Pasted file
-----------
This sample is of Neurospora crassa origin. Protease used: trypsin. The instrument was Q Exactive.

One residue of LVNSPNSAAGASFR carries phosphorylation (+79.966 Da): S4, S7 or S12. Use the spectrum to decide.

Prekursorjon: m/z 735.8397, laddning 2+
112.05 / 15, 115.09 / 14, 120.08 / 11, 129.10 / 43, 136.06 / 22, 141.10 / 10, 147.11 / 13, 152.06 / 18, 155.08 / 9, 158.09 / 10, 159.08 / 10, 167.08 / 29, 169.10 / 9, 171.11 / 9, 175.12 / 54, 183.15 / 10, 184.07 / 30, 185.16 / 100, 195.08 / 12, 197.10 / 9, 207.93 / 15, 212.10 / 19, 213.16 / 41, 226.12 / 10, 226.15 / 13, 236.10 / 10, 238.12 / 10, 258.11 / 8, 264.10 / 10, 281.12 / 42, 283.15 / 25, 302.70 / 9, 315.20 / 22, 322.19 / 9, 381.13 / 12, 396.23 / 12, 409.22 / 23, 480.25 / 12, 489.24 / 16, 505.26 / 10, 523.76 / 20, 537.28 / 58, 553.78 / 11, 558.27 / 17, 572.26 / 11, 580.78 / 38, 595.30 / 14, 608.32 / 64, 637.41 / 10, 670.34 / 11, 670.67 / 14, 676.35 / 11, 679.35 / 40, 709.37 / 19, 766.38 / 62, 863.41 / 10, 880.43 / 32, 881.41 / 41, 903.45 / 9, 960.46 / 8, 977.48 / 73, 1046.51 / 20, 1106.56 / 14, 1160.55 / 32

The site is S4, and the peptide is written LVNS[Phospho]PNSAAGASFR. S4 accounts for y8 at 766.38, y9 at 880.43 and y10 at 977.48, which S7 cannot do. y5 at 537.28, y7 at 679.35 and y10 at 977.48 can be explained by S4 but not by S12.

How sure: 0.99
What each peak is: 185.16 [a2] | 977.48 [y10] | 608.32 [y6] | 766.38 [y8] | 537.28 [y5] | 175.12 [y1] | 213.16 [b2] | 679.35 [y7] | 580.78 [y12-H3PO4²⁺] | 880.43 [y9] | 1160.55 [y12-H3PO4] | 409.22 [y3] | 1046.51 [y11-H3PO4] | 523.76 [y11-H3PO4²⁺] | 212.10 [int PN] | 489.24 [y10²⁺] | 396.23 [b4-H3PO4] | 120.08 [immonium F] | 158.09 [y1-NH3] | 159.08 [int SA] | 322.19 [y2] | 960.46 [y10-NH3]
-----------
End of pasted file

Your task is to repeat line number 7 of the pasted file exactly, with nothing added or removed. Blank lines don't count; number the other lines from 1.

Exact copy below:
What each peak is: 185.16 [a2] | 977.48 [y10] | 608.32 [y6] | 766.38 [y8] | 537.28 [y5] | 175.12 [y1] | 213.16 [b2] | 679.35 [y7] | 580.78 [y12-H3PO4²⁺] | 880.43 [y9] | 1160.55 [y12-H3PO4] | 409.22 [y3] | 1046.51 [y11-H3PO4] | 523.76 [y11-H3PO4²⁺] | 212.10 [int PN] | 489.24 [y10²⁺] | 396.23 [b4-H3PO4] | 120.08 [immonium F] | 158.09 [y1-NH3] | 159.08 [int SA] | 322.19 [y2] | 960.46 [y10-NH3]